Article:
All Weekend, Every Weekend. On C-SPAN3.

Vietnam War Rescue Mission of the USS Kirk

USS Kirk

USS Kirk

Washington, DC
Saturday, December 14, 2013

At the end of the Vietnam War in April 1975, after the last Americans had been evacuated from Saigon, a small destroyer escort ship, the USS Kirk, was given orders to return. Its mission was to rescue South Vietnamese Navy ships and tens of thousands of Vietnamese refugees. Jan Herman, historian and author of “The Lucky Few: The Fall of Saigon and the Rescue Mission of the USS Kirk,” describes the humanitarian mission and how many of the U.S. Navy crew reunited with the refugees years later. With him is Captain Paul Jacobs, who served as commander of the USS Kirk during the rescue. The United States Navy Memorial in Washington, DC hosted this event. 

Updated: Tuesday, December 17, 2013 at 11:13am (ET)

Related Events

Why the U.S. Lost the Vietnam War
Saturday, March 23, 2013     

Authors and veterans of the wars in Iraq and Vietnam debate the reasons why the U.S. lost the Vietnam War. They focus especially on the military leadership and the decisions they made. This event was co-hosted by the Foreign Policy Research Institute and the Reserve Officers Association.

Vietnam War Correspondents
Saturday, April 21, 2012     

In October 1995 several Vietnam War correspondents, including Peter Arnett and Bernard Kalb, shared their experiences covering the war.  This conference was hosted by the nonprofit organization No Greater Love.

Lectures in History: North Vietnamese Strategy During the Vietnam War
Saturday, March 10, 2012     

Donald Stoker is a professor at the Naval War College in Monterey, California.

This class is about North Vietnamese strategy during the Vietnam War.

It is part of a course called, “Strategy and War,” which examines the relationship between political goals and the use of military force.

Lectures in History: The Vietnam War Era
Saturday, July 2, 2011     

Major Sean Sculley of U.S. Military Academy–West Point teaches a course on American history from the late 19th century to the present. In this week’s class, he focuses on the conflicting worldviews during the Vietnam War era. Professor Sculley was recently deployed to Iraq and returned to West Point this past spring to resume his teaching duties.

Impact of the Vietnam War on the U.S. Homefront
Sunday, January 2, 2011     

The State Department Office of the Historian recently hosted a symposium on the American Experience in Southeast Asia. The following discussion focuses on the impact of the Vietnam War on the home front in the United States.

Vietnam War My Lai Massacre
Saturday, November 13, 2010     

In March 1968, during the Vietnam War, a U.S. military unit entered the South Vietnamese village of My Lai. According to a later U.S. Army investigation, between 40 and 100 Vietnamese civilians were rounded up and killed by U.S. forces. Mr. Hersh has written two books on what is referred to as the My Lai massacre and, in his keynote speech, reviewed the incident. He was awarded a Pulitzer Prize in 1970 for international reporting.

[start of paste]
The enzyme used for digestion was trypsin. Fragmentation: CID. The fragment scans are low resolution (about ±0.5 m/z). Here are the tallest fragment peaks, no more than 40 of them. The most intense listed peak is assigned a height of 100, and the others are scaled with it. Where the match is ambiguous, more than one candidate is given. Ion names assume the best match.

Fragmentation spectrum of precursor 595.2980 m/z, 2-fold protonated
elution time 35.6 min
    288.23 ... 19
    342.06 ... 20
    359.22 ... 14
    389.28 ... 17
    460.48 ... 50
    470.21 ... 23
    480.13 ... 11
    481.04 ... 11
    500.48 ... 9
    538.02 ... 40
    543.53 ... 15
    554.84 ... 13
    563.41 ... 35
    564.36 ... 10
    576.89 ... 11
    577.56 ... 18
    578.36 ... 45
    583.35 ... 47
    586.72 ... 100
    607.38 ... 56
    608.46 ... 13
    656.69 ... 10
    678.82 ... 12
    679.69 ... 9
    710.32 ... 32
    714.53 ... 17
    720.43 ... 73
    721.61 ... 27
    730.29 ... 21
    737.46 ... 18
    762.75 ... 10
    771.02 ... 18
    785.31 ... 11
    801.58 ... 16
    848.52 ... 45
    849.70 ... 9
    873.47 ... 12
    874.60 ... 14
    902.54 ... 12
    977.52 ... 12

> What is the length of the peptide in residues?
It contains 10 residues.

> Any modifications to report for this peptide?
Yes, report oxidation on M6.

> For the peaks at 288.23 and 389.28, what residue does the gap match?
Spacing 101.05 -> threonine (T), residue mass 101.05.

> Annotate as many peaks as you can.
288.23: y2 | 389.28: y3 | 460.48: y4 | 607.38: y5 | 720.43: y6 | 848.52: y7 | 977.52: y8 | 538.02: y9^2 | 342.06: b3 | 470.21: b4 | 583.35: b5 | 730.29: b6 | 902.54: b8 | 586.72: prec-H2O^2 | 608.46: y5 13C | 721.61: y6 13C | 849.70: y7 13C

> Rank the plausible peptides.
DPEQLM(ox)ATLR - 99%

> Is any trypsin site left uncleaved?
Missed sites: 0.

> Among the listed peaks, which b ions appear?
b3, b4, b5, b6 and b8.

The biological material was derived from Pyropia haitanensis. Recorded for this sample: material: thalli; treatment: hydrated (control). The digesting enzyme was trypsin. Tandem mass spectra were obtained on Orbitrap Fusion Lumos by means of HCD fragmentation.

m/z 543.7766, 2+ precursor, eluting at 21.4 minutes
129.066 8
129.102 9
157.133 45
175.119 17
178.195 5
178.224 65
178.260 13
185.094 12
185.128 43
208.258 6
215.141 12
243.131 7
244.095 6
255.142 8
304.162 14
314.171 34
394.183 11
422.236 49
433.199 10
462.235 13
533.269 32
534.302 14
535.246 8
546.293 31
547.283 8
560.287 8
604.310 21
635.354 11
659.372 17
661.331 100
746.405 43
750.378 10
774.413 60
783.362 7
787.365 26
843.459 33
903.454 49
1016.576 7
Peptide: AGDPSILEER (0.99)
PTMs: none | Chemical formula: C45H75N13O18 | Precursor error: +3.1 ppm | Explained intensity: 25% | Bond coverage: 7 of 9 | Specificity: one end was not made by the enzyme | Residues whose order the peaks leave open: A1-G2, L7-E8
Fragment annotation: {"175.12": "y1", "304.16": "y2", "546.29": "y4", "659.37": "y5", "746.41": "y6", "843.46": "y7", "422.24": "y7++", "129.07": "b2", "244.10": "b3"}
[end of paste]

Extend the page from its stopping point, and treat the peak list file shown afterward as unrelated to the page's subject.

AHTV: Covering the Vietnam War
Sunday, May 9, 2010     

Covering the Vietnam War

Origins of the Vietnam War
Sunday, October 7, 2012     

Fredrik Logevall talks about his book “Embers of War: The Fall of an Empire and the Making of America’s Vietnam.” He details the origins of U.S. involvement in the region, U.S. influence during the French-Indochina War of the late 1940s and ‘50s, and the final steps leading to the Vietnam War.  The Kansas City Public Library hosts this event.

President Nixon's Address on the End of the Vietnam War
Saturday, March 23, 2013     

In January 1973, representatives from the U.S., South and North Vietnam signed the Paris Peace Accords. While fighting continued until the fall of Saigon in 1975, the Accords marked the end of direct U.S. involvement in Vietnam. In the 60 days following the signing of the agreement, the U.S. withdrew its remaining combat troops.  40 years ago, on March 29th, 1973 President Nixon spoke to the nation about the end of the Vietnam War.  This is a portion of that televised address from the holdings of the National Archives and Records Administration.

Supreme Court Justice Thurgood Marshall

Historians and law professors met at the University of Baltimore Law School to discuss Mick Caouette’s film “Mr. Civil Rights: Thurgood Marshall and the NAACP.” They explored Marshall’s early law career as well as his work in the South to expand voting rights for African Americans. We also hear about his arguments before the U.S. Supreme Court, and how he became the first African American appointed to the highest court in the land.  

Share This Event Via Social Media

Related Resources

C-SPAN on Facebook (late 2012)